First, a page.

In London we have approved the business case for a new Thameslink station at Brent Cross, paving the way for 7,500 new, and desperately needed, homes in the capital.

We want to release more public land, but we also want to increase transparency across the whole the land market, so we’ll be making it easier to access information on land ownership

Planning

Planning permission was granted for more than a quarter of a million homes last year.

It’s a huge turnaround for the planning system we inherited in 2010, which was in a state of disarray, and a byword for conflict.

Permissions are starting to outstrip construction by some by an ever increasing margin.

And that is an issue that must be addressed.

But we’re always looking for any improvements that can be made.

We’ll be setting statutory deadlines for the Secretary of State’s decisions, and streamlining local plans.

We’ll also explore the scope for more ‘zonal’ plans that send clear signals about development potential and offer permission in principle on identified sites that have the support of local people.

At the same time we want to improve the use of planning conditions to prevent delays getting on site.

For example, ensuring pre-commencement conditions can only be used with the agreement of the developer.

Role of the house building industry

We’ll always look for to make improvements – but the government can’t be the only players in the housing market questioning the way we do things.

Everyone needs to respond to the extraordinary demand for new homes.

And our ambitions for house building will only be achieved if we’re all working towards the same goal.

Government or industry – we will all be judged on our actions, not words.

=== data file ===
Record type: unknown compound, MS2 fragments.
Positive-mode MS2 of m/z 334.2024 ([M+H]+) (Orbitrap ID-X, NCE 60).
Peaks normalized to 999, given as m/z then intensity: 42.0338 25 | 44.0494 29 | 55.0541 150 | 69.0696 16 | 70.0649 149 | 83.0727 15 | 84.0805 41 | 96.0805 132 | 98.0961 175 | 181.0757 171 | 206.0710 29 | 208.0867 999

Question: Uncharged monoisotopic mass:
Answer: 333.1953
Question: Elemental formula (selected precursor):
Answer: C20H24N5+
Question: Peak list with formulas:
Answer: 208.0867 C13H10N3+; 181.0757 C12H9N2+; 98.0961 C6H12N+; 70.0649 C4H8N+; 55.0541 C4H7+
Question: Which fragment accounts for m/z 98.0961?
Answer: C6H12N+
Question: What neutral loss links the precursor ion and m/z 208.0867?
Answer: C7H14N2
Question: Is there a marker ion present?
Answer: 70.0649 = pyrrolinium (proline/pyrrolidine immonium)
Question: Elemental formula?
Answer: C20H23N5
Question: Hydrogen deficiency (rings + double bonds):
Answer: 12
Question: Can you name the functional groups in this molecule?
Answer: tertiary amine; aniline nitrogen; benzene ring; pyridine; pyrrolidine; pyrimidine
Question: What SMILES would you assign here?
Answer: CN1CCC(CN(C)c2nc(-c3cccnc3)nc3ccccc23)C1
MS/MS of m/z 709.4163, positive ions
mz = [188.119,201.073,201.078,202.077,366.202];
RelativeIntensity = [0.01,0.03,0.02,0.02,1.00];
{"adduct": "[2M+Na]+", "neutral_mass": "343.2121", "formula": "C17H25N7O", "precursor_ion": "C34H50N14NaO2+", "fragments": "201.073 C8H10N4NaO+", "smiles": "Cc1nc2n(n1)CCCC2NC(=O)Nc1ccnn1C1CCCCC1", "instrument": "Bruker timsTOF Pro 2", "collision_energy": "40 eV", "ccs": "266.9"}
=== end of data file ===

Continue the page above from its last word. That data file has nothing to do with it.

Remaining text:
There is a desperate need for new homes in this country, and a millions of young people who want a home of their own.

We all bear responsibility for supporting their aspirations.

History will not remember us kindly if we allow a generation to face exile from homeownership.

Do we really want our children to be worse off than their parents?

Or feel compelled to leave the communities they love and grew up in?

Forced to decline good job opportunities, and all because local housing is too expensive?

That is bad for our economy, and it’s bad for society.

We have been working with the HBF and will continue to do so in the coming weeks. Industry is equally committed to our goal and I would like to thank everyone at the HBF for their work.

So I would like to finish with a challenge.

To use the long term commitment of the government to boost capacity in your industry:

– to build out faster;

– use new technology better;

– and invest in apprenticeships so you have young people with the right skills to build homes.

Other countries are doing this – there’s no reason why we can’t too.

We need to play our part in the global economy. I fully support the work the Prime Minister has done and is doing in Europe. We need the stability of the EU.

Imports and exports have an effect on house building. Certainty and confidence affect the market.

Help to Buy demonstrates this. It is no co-incidence that our economy grew as house building grew.

Help to Buy gave confidence to buyers and developers. We know that Help to Buy doesn’t affect house prices, but it does impact on supply.

Conclusion